Teacher from Sarasota, USA wins the dugga Teacher Award 2020!

Elizabeth Shannon, Teacher and Department Head, Sarasota School of Arts and Sciences, Winner of the Dugga Teacher Award 2020.
Back from left to right: Julia Calderon (Science, 7th Grade), Marissa Dobbert (Math, 6th Grade), Elizabeth Shannon (Civics, 8th Grade), Marisa Gourley (Math, 6th Grade)
Front from left to right: Elizabeth Chappell (History, 7th Grade) and Kathleen Ferry (History, 7th Grade)

The winner of the Dugga Teacher Award 2020 is Elizabeth Shannon, teacher and Department Head at Sarasota School of Arts and Sciences, Sarasota, USA. This is announced on the annual Nobel day.

The jury selected Elizabeth Shannon as the winner based on her driving the digitalization at her school and to see to it that her school could continue with assessment during the Covid19. Elizabeth and her team of colleagues also provided valuable feedback on digital assessment. Elizabeth views quality in learning as a team effort and together with her colleagues she is doing an outstanding job by collaborating as a team at her school.

“I am fortunate to lead a Professional Learning Community (PLC) of amazing educators dedicated to researching, learning, and troubleshooting instructional technology. These ladies all worked with Dugga in the classroom before I could get to it in curriculum myself. I learned a lot from themI am extremely honored to be selected as the winner of Dugga’s Teacher Award!”, says Elizabeth Shannon, Teacher and Department Head, Sarasota School of Arts and Sciences, Winner of the Dugga Teacher Award 2020.

In your opinion, what is the best thing about being a teacher?

Interacting with the students and facilitating their desire to learn. It is a privilege to be able to ask their opinion; watch their eyes widen at being asked; and present them with the truth that their thoughts matter. And when they accept that, it is an even greater honor to be a guide as they find their voice through study, discussion, and collaboration with their peers.

What/who inspired you to become a teacher?

I have wanted to be a teacher since I was in elementary school. It is a calling I could never ignore. Education is the foundation of human society. We have evolved as a species because of our curiosity and pursuit of knowledge. I am proud to be a part of that great tradition.

When you were a child, who were your idols and why?

Honestly, I was a sci-fi fantasy person. So as a child, I looked up to Gandolf and Yoda. They are wise teachers who guide the hero of the story to be their best and think outside the box. They help people reach their potential. I strive to be a well-traveled, slightly eccentric, wise facilitator of knowledge.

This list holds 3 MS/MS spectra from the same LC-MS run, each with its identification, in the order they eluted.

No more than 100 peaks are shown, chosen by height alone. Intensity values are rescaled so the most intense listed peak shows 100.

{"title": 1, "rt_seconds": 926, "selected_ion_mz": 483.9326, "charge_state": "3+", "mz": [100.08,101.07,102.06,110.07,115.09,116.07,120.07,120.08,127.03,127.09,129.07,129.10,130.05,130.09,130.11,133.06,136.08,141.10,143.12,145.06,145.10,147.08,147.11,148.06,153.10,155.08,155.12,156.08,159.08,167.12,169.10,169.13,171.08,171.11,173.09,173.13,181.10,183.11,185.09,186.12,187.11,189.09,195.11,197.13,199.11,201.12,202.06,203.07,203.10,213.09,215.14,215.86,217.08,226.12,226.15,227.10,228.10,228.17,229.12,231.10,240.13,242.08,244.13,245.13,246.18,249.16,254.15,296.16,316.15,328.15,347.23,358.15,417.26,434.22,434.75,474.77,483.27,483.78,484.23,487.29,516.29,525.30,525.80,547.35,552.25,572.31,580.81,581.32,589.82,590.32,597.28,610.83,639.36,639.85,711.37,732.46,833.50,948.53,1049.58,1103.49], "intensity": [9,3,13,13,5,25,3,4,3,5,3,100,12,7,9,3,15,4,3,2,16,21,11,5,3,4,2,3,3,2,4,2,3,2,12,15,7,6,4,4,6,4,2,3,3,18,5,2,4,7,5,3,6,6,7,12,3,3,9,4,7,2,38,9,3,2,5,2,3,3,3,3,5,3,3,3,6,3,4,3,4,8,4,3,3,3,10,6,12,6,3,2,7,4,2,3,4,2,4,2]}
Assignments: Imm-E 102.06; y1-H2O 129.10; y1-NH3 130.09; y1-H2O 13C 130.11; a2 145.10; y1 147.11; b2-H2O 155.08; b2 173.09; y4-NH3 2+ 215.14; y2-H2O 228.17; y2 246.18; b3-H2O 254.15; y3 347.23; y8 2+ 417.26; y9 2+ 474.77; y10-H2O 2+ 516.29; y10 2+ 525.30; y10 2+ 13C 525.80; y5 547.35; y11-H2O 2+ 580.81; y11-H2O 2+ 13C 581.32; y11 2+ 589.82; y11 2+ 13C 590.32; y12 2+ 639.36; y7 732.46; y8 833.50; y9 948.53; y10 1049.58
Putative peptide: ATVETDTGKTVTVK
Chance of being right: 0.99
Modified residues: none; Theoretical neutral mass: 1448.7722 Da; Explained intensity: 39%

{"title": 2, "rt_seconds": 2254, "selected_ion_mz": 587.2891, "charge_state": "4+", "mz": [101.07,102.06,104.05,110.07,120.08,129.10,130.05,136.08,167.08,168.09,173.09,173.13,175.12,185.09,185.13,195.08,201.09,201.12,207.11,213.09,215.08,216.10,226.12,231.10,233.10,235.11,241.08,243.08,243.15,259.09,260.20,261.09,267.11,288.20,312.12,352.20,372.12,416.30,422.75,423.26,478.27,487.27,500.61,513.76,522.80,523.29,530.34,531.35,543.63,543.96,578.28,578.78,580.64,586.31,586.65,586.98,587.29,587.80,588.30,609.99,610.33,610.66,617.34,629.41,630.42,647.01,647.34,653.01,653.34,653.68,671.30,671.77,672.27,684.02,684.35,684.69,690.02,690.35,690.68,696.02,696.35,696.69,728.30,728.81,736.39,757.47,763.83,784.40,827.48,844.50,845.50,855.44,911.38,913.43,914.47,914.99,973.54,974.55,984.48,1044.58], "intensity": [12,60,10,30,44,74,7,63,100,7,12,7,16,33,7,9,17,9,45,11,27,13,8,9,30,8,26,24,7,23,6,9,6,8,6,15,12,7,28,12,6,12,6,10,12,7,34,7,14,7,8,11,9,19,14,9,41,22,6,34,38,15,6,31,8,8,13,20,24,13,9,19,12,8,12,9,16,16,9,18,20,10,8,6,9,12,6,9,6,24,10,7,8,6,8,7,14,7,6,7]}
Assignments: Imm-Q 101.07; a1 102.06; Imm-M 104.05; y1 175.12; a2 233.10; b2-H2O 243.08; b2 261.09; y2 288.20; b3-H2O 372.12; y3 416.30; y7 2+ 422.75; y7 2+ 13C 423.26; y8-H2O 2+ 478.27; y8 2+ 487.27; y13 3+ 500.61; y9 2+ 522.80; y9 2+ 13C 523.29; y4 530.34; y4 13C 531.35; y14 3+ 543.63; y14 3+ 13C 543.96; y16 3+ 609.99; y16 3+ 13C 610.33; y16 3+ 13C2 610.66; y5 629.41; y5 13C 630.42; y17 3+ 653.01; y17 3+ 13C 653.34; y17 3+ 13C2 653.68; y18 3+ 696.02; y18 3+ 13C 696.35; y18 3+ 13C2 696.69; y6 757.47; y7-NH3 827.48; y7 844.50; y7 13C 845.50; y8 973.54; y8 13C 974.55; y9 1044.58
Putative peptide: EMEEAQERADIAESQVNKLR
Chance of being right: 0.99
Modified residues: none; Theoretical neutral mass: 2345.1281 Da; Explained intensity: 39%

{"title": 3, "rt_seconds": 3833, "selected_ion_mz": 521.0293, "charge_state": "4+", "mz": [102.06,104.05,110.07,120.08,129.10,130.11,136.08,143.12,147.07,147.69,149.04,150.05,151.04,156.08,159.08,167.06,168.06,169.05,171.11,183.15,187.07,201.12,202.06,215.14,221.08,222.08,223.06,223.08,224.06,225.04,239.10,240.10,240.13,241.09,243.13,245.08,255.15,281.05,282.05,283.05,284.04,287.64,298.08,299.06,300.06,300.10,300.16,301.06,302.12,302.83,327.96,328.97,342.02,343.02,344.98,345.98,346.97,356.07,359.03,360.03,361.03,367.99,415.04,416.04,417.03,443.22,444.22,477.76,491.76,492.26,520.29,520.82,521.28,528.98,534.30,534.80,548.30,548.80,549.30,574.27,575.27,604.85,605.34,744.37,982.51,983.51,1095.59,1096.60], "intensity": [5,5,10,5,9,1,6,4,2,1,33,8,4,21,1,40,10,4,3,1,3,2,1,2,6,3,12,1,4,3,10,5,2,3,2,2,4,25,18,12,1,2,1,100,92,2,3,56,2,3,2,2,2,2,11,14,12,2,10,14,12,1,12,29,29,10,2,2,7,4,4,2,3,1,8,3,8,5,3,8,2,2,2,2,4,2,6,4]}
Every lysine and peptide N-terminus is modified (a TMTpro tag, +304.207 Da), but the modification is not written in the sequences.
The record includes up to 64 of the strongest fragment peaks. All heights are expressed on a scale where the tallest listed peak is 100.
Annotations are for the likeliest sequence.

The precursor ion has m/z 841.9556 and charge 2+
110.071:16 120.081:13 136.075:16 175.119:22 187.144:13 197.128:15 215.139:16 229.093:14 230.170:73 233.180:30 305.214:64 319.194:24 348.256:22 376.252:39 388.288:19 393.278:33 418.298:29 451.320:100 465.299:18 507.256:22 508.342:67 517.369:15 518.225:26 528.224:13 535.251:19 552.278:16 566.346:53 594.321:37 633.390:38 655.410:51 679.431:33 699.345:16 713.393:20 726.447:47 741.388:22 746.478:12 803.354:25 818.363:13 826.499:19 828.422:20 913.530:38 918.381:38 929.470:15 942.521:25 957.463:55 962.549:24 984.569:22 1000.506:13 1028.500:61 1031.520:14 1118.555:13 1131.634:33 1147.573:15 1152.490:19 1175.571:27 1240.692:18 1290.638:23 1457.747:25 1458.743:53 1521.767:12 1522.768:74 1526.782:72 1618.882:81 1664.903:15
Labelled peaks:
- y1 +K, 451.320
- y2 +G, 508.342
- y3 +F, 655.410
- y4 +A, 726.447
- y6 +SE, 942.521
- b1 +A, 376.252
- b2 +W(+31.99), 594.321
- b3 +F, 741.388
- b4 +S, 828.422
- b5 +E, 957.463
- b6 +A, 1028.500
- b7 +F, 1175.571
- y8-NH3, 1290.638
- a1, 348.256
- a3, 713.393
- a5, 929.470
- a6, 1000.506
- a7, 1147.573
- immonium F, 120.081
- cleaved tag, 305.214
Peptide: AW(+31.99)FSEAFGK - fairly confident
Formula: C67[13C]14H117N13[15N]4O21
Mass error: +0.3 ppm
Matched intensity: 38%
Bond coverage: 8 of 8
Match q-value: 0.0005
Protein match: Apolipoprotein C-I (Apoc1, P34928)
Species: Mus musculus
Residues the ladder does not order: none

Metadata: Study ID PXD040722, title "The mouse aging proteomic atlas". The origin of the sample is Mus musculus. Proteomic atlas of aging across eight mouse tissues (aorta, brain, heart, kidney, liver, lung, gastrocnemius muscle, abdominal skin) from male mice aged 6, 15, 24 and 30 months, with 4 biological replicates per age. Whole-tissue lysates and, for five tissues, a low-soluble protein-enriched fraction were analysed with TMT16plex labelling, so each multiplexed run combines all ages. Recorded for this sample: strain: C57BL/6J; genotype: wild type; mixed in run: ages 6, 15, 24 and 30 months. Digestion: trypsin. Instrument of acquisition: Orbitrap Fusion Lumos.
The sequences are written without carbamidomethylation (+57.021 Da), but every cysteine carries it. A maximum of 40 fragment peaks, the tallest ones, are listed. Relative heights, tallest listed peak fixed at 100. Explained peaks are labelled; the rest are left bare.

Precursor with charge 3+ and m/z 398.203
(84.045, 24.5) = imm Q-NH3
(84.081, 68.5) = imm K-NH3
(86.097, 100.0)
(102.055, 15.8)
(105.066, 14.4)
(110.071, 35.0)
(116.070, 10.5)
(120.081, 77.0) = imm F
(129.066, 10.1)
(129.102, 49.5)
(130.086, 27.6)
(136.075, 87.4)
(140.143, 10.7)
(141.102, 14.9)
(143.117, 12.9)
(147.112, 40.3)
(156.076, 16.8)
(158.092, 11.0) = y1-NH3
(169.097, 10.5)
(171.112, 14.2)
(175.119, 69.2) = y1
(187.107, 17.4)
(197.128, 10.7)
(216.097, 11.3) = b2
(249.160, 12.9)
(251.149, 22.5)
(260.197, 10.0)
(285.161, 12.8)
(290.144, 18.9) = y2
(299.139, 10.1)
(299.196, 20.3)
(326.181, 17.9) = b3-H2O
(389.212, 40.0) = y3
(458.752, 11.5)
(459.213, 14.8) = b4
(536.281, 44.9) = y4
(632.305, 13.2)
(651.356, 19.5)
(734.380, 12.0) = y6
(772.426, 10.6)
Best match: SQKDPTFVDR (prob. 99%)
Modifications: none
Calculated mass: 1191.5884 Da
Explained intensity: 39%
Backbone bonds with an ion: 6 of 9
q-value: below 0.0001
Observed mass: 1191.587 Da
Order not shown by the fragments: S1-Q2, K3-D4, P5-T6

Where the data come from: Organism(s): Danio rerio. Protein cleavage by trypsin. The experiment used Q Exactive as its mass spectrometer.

What is your favourite feature of Dugga?

Currently in this remote era with students at home and at school, Xit-Check is my favorite feature. It keeps students honest and works on any device.

How has Dugga changed your daily work?

It has cut my grading time in half and provided an assessment tool for Microsoft Teams that is much more robust than Microsoft Forms.

How has the many different question types contributed to how you can assess your students/pupils?

My students can write or draw answers for me. They can label graphs and highlight main ideas. They can write an essay analyzing a political cartoon on the same platform for choosing words from a gap menu in a sentence. I can assess my students with low, medium, and high-level approaches while also allowing for some creativity and fun.

Please share with other teachers your thoughts about digital assessment as part of today’s way of teaching.

Providing digital assessments and activities is necessary in the remote learning reality during a pandemic. However, when this pandemic is behind us as a society, there are still many practical reasons for using digital assessments. For example, when I think of my own experiences in the last decade, all my assessments for career certification and qualifying applications have been electronic. Also, all my students’ current standardized tests are digital. Students need to feel comfortable navigating digital assessments in order to build their confidence and lessen anxiety. That way they are not worried about how to take the test; instead, they can focus on what is being asked on the test.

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